News Release

Interfacial chemistry improves rechargeability of Zn batteries

Peer-Reviewed Publication

Chinese Academy of Sciences Headquarters

In Situ Formed and Artificial Protective Interphases to Tame Zn Electrochemistry

image: In situ formed and artificial protective interphases to tame Zn electrochemistry view more 

Credit: ZHAO Jingwen, ZHAO Zhiming and QIU Huayu

With strong interest in environmentally benign and efficient resource utilization, green and safe battery systems are in demand and improving rechargeability is a goal. Since the surface chemistry of the solid-electrolyte interphase (SEI) is a critical factor governing the cycling life of rechargeable batteries, it is a key research focus.

Zn batteries (ZBs) are characterized by low cost, superior volumetric energy output and cost-effective raw materials, making them a promising candidate to meet the demand for rechargeable batteries. However, some characteristics of the Zn-electrolyte interface restrict the development of rechargeable ZBs and their application.

Prof. CUI Guanglei's group from the Qingdao Institute of Bioenergy and Bioprocess Technology of the Chinese Academy of Sciences has proposed new concepts concerning in situ formed and artificial SEIs as a means of fundamentally modulating the electrochemical characteristics of Zn.

By manipulating the decomposition of a eutectic liquid with a peculiar anion-associated cation solvation structure, the researchers observed zinc fluoride-rich organic/inorganic SEI on a Zn anode for the first time.

A combination of experimental and modeling investigations revealed that the presence of anion-complexing Zn species with markedly lowered decomposition energies contributed to the in-situ formation of the interphase.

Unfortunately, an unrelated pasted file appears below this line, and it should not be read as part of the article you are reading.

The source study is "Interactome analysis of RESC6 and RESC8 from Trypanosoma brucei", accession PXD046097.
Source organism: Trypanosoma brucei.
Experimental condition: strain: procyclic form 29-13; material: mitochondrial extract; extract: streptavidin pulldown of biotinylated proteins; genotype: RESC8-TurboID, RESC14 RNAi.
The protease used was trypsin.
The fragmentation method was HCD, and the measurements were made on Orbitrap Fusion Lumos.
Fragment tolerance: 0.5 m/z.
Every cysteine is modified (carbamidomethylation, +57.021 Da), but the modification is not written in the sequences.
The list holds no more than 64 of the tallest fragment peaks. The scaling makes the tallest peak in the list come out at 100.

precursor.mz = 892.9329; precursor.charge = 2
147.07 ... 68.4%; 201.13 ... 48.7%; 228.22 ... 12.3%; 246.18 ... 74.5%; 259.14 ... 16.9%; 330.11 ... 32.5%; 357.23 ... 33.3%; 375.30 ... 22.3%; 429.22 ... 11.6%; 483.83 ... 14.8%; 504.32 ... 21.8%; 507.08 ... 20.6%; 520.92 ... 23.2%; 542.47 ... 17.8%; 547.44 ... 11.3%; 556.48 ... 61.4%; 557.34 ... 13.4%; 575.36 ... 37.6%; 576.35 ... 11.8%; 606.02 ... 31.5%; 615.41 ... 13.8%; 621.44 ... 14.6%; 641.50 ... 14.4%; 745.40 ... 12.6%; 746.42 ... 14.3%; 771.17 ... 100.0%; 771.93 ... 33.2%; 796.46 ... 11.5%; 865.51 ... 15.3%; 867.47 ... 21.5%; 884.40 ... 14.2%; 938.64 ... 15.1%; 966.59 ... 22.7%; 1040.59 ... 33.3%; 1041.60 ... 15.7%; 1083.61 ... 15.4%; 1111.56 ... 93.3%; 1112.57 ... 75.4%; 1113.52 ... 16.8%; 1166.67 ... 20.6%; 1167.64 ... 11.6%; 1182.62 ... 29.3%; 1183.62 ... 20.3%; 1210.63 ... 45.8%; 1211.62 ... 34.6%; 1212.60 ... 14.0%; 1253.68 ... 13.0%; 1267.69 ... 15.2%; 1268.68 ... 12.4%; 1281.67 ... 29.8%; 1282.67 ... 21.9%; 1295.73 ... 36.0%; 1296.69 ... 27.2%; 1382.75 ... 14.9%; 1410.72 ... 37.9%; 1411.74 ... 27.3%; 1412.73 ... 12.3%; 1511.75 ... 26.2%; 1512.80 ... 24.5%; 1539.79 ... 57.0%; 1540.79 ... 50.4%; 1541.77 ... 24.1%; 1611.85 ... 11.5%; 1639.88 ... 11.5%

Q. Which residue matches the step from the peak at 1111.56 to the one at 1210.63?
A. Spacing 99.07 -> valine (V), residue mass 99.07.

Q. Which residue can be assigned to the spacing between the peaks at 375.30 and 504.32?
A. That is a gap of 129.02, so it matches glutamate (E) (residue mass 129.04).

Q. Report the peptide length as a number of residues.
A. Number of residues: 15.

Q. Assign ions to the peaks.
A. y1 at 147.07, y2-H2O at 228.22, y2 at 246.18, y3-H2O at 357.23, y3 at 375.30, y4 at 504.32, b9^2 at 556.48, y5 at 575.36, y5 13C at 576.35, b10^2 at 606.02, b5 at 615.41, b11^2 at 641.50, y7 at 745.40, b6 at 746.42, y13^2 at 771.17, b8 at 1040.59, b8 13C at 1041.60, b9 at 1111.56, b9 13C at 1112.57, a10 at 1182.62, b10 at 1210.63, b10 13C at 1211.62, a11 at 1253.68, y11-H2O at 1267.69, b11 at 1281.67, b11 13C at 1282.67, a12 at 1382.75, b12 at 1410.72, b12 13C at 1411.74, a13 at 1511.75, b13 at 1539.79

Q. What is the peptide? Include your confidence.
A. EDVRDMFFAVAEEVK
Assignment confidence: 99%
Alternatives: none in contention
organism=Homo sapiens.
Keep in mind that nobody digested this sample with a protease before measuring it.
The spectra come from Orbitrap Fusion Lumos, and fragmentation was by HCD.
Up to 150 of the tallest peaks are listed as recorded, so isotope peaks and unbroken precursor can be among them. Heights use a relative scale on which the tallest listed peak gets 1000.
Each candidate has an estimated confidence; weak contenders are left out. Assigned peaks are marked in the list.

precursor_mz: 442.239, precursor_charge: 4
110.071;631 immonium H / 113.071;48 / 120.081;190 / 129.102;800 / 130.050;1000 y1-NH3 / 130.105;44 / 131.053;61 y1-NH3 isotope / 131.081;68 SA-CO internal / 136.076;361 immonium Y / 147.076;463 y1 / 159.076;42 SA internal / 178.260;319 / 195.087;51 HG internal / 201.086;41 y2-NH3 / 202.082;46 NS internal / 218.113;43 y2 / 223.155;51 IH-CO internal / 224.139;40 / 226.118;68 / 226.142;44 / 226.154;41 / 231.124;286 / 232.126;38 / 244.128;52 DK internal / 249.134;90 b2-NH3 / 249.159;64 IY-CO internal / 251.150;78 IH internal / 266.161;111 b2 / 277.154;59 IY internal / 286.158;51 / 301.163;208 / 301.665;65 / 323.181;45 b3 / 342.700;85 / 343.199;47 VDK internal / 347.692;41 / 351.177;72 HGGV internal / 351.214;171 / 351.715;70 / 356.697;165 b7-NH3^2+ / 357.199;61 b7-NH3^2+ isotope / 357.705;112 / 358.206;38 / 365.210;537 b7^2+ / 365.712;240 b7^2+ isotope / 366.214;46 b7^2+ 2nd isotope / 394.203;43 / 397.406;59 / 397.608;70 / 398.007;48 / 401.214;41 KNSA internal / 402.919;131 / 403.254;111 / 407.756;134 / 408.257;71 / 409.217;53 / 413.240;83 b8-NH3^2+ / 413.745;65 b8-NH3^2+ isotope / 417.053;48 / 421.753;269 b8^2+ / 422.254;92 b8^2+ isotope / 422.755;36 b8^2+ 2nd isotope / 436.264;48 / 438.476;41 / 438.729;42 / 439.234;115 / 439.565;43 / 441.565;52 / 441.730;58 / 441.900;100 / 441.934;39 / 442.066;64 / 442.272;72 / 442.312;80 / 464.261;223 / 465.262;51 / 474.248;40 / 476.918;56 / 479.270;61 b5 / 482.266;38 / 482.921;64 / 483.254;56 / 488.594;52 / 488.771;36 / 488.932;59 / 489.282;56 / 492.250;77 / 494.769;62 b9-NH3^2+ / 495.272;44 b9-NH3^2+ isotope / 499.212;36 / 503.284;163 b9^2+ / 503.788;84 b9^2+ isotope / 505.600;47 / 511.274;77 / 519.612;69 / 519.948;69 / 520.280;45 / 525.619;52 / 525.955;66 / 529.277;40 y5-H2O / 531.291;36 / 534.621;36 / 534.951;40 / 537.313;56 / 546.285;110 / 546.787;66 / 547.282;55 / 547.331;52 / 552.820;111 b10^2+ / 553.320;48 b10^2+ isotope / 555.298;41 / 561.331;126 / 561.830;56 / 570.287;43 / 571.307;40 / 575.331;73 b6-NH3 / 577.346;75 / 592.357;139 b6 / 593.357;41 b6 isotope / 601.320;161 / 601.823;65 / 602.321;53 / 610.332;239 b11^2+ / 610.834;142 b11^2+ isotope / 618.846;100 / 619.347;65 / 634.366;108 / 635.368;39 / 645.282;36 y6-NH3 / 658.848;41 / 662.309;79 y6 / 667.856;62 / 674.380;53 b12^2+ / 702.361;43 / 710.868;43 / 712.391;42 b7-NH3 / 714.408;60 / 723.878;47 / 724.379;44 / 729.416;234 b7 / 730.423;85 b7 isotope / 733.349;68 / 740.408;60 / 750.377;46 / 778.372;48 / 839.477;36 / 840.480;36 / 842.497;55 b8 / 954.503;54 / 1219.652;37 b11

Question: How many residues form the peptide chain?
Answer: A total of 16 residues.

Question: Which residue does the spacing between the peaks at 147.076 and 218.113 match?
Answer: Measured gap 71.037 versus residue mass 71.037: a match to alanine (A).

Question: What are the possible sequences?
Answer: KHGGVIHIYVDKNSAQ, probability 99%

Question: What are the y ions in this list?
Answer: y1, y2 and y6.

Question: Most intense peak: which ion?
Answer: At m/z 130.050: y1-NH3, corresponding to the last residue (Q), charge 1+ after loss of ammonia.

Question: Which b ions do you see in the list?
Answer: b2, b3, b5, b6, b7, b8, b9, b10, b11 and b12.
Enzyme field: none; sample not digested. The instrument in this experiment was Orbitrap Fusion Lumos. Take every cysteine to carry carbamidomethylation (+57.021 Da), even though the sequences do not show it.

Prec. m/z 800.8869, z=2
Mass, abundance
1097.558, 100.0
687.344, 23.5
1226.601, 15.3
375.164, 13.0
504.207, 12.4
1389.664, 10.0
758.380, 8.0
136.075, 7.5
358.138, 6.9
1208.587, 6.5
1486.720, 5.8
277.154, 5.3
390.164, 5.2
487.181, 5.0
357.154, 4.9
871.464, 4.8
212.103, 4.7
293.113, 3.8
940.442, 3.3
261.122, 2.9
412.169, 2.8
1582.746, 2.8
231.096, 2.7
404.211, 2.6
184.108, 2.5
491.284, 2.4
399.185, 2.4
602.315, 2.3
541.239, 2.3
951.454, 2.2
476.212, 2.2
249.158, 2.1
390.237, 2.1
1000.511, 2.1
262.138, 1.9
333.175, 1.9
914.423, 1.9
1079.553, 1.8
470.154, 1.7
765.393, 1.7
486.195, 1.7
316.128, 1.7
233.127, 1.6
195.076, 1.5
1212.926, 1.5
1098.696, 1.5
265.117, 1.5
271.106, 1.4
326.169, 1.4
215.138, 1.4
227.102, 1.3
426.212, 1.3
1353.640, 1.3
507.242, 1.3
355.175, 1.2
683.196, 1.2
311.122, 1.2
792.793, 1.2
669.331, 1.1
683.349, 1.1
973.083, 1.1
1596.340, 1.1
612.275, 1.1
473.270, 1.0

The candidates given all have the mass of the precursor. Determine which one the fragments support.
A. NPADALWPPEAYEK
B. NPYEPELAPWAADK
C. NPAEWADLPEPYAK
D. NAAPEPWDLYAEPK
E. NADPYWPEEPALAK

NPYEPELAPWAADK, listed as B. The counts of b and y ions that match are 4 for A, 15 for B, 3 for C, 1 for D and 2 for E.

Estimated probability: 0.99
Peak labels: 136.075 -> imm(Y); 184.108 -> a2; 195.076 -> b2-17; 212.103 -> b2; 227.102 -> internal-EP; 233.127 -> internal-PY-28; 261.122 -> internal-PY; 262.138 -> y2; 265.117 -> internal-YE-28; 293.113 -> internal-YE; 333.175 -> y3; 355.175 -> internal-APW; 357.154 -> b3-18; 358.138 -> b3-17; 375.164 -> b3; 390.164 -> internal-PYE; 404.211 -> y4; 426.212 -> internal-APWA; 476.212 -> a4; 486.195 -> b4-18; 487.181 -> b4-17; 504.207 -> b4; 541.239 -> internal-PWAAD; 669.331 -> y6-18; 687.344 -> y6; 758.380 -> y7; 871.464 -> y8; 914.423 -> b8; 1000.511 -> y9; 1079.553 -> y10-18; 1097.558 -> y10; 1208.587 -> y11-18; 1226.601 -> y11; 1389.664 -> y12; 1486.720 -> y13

"The protective interphase enables reversible and dendrite-free Zn plating/stripping even at high areal capacities. This is due to the fast ion migration coupled with high mechanical strength," said Prof. CUI.

With this interfacial design, the assembled Zn batteries exhibited excellent cycling stability with negligible capacity loss at both low and high rates.

In addition, coating the Zn surface with an artificial protective polyamide layer is easy to implement. The polyamide layer has all the desirable characteristics for supporting highly reversible Zn chemistry with enhanced cycling performance of Zn anodes at neutral pH, even at a high depth of discharge.

The study offers new insights into the rational regulation of Zn anodes and provides an unprecedented avenue for tackling the dilemmas raised by the intrinsic properties of multivalent metal anodes.


The study was published in Nature Communications.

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